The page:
A guy steps up to the check-in counter in the Toronto airport and says to the attendant "Good morning! Could you please check me in on the flight to Winnipeg and send my bag to Cancun!". Although a bit surprised by the request, the woman behind the counter responds politely "I'm sorry sir. to Cancun ". The gentleman grins and replies "But you did it last time!".
I wish I could tell you this is just a funny story-which it is. Unfortunately, though, it is based on a true experience. My family including myself, my husband, and 3 kids recently traveled from Toronto to Winnipeg. Usually I'm more relaxed traveling on domestic flights-with no borders to cross and no customs to go through. Things usually go quite smoothly with the odd flight delay or flight cancellation.
The morning of our flight to Winnipeg I checked my email and discovered the flight was delayed about an hour-no big deal. We arrived at the airport with plenty of time to spare.
Anyone who has traveled recently knows how much things have changed over the past few years. Most of the process is now deferred to the "customer". I'm waiting for the day when someone tells me I have to fly the plane myself!
Anyways, I checked us all in online the night before and printed out all the boarding passes. When we arrived at the airport I used the self-serve terminal to print out our baggage tags and we applied the tags to our bags ourselves. In all honesty, there really was not much left for the airport staff to do. We moved quickly through the baggage check line and handed off all 5 bags together. We later boarded the plane and about 2-1 / 2 hours later we landed in Winnipeg. So far so good.
Winnipeg recently built a brand new high-tech airport. We proceeded to baggage claim and positioned ourselves close to where the bags were coming off the carousel.
Four of our bags appeared quite quickly. Then we waited. My son who often takes advantage of opportunities to tease his kid sister jokingly said "Your bag went to Cancun!". We really did think it was a joke at the time but when we saw the light flash indicating there were no more bags to follow we started to wonder just what had happened to the missing suitcase.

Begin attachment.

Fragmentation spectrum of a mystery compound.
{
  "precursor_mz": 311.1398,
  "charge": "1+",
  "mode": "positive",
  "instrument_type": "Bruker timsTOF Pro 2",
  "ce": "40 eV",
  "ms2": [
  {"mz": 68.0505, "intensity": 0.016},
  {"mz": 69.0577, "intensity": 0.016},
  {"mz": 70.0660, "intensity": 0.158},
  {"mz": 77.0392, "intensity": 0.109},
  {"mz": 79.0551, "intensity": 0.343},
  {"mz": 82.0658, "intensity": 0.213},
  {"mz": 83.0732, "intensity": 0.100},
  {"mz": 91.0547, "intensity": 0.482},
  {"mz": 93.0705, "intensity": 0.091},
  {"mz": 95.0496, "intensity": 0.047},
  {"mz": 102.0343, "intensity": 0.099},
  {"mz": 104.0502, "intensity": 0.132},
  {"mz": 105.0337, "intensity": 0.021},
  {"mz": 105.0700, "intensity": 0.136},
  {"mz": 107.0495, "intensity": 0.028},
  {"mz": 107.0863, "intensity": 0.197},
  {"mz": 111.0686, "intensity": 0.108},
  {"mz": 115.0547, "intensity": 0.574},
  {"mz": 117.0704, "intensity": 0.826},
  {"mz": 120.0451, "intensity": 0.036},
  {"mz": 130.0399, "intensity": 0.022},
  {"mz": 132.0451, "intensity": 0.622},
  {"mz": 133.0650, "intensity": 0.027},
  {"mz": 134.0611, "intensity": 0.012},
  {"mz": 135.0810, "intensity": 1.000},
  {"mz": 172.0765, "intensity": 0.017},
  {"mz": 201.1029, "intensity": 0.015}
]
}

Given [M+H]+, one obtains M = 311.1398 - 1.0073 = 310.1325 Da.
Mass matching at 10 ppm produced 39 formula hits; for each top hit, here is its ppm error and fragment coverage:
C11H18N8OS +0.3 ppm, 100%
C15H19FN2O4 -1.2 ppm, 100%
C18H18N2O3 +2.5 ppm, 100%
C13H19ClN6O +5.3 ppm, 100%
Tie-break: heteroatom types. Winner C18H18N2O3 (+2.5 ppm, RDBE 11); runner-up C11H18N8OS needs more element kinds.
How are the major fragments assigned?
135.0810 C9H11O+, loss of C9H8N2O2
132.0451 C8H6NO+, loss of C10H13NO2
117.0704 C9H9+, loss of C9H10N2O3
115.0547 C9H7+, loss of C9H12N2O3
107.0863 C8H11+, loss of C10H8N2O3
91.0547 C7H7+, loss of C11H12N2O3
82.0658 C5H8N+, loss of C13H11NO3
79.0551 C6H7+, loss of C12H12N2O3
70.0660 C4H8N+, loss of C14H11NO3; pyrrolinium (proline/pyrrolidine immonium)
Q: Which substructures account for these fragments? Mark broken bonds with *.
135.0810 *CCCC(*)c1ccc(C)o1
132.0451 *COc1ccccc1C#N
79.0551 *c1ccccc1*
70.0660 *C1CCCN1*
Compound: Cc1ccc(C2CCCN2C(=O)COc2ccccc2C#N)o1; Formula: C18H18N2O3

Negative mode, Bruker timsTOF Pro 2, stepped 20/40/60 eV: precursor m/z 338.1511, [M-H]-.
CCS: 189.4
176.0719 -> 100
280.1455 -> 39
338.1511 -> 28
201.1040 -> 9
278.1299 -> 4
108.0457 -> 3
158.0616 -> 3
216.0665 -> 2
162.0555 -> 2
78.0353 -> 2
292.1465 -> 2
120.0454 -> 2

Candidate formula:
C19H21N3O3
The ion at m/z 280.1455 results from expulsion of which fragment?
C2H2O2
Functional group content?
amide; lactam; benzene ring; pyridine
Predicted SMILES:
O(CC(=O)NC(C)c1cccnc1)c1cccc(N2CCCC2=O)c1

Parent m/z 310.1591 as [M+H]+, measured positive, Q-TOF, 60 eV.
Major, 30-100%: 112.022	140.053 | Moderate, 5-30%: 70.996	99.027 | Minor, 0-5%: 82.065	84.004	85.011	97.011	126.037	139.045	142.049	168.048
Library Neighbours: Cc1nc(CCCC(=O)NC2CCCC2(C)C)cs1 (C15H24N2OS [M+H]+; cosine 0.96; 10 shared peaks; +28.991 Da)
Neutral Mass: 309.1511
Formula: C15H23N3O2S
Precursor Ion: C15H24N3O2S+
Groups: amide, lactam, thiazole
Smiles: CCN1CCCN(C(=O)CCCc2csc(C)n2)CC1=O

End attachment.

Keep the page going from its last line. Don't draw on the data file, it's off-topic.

To make a long story short we ended up filing a "missing suitcase" report and left the airport with 4 out of 5 bags. My 10-year old daughter was upset but actually handled the situation remarkably well. I was thankful that the missing suitcase was her and not my 17-year old daughter's or husband's! It was not until late that evening that we discovered her suitcase was sent to Cancun! We were told that it would be on a plane to Toronto the next morning and then routed to Winnipeg. We could either pick it up or arrange to have it delivered to where we were staying.
In our conversations that day I recalled sending my mom a parcel from Toronto to Winnipeg and it somehow ended up in Halifax! The next day we did not receive a phone call. I followed up late in the morning and was told the suitcase did not arrive in Toronto or Winnipeg. At the time they did not know where it was … It was not until 6:30 pm of our 2nd day that we were told the suit was finally located in Halifax!
I was assured that it would be routed to Toronto the next day and then on to Winnipeg. At this point I did not know what to believe but we all agreed not to talk about any more distant travel destinations! Fortunately, we did receive a call the next day that the bag was in the Winnipeg airport. We made arrangements to have it delivered to the cottage we were staying at about 1-1 / 2 hours outside of Winnipeg. We had the suitcase that evening.
This incident made me wonder. How could something like this possibly happen in this day and age of technology?
There's no question that technology has improved our lives in numerous ways and automated many routine processes. However, it still has its limits. If humans are involved then so is human error. Somewhere along the way my daughter's suitcase was handled by a human and misplaced even though it was clearly tagged with an electronically generated baggage tag that displayed the airport code for Winnipeg.
Often you'll say people say "I'm only human. I make mistakes". That is precisely why we still have a need for checking our work. To some extra technology has made us careless. It's given us a false sense of security and we forget that we are only using tools.
A spell checker is a perfect example. It is limited in terms of the errors it can catch.
I can remember years ago when I used to type essays on an electric typewriter. I was so careful not to make a mistake-knowing that it meant I had to erase and re-type any error. If I erased too hard it would make a hole in the paper or a smudge-which meant I had to re-type the entire page. If there was a carbon paper in between (to make a copy) it compounded the problem even more! We've come a long way with computers and keyboards but I'll be the first to admit that I've become a sloppy typist and have come to heavily reel on the "Backspace" and "Delete" keys!
One thing I have learned over the years is the importance of double-checking my work. Whether it's a detailed document or a short email I habitually re-read what I write several times before sending it.
Technology has made it easy for us to relax and make mistakes. In the suitcase example errors caused in aggravation, inconvenience and money and time wasted. Fortunately, these mistakes were relatively small and had temporary effects.
Too often, however, mistakes lead to cost and sometimes devastating results.
Technology has its limits. Take a few extra minutes and double-check!